Music should be central to the school curriculum because it helps improve children's health and well-being, a study has found.
Professor Susan Hallam, from the Institute of Education at the University of London, said music was as important as English or maths.
Learning to play an instrument has a clear impact on improving intelligence, she said.
But she warned parents not to force their teenage children to practise because this can lead even the most talented youngsters to give up.
"Music exerts a powerful impact on our lives and is as important for a well-rounded education as reading, writing and maths," she said.
"Learning to play an instrument has demonstrable effects on intelligence and, when children play music together, teaches them about co-operation and working together."
Music helps concentration, aids relaxation and can influence moods and emotions, her study found.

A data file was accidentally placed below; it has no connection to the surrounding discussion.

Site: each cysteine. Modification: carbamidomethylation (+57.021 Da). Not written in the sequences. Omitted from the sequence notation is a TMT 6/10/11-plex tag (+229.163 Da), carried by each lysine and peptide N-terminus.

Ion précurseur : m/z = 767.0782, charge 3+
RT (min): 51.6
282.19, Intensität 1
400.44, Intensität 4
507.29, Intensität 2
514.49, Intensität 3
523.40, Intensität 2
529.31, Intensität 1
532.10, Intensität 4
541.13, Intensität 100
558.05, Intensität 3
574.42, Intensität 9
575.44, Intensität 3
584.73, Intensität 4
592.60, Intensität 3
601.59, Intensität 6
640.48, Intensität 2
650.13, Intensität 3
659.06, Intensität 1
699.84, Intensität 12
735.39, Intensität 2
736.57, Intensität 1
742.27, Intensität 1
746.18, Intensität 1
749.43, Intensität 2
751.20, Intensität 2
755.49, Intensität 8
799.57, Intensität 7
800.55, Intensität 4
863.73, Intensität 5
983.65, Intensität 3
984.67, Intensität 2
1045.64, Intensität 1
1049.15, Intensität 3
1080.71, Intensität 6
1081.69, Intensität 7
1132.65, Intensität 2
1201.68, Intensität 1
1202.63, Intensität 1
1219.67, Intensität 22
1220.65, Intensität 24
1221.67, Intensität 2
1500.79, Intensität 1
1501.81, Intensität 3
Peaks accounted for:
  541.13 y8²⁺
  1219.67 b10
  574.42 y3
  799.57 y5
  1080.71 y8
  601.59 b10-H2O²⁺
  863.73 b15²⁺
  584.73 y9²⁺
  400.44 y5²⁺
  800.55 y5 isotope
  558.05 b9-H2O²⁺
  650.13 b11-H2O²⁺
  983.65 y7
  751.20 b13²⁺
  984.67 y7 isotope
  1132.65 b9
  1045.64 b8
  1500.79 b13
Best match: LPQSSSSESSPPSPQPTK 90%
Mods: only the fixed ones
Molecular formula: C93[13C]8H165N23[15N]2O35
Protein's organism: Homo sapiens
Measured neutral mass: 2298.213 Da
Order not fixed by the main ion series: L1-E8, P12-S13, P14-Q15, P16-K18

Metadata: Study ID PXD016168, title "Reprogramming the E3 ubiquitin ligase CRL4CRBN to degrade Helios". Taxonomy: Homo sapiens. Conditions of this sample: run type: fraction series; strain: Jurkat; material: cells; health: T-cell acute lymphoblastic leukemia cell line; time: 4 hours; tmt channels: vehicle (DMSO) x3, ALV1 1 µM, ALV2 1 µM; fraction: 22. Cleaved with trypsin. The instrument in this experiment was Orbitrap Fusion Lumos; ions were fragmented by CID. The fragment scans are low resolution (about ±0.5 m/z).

It can calm or arouse and help overcome anger, despair and other powerful emotions.
Professor Hallam suggested that music could be a good source of support for troubled teenagers.
Singing helps young children with language development and can help physical co-ordination.
Professor Hallam said it was worrying that teachers had to fight to get music properly recognised in schools.
She added: "Music should play an important part in early years education, not least because making and listening to music are rewarding for children as well as adults."
Her study, Music Psychology in Education, to launched today, presents research on subjects including the origins of music and the development of musical appreciation in the womb.
The study also includes tips for parents. Professor Hallam said: "Children's dedication to music needs to be internalised before adolescence if they are to become committed.
"If the parent continues to supervise practice in the teenage years, it is likely to lead to resentment and the most talented children may give up playing." ..SUPL: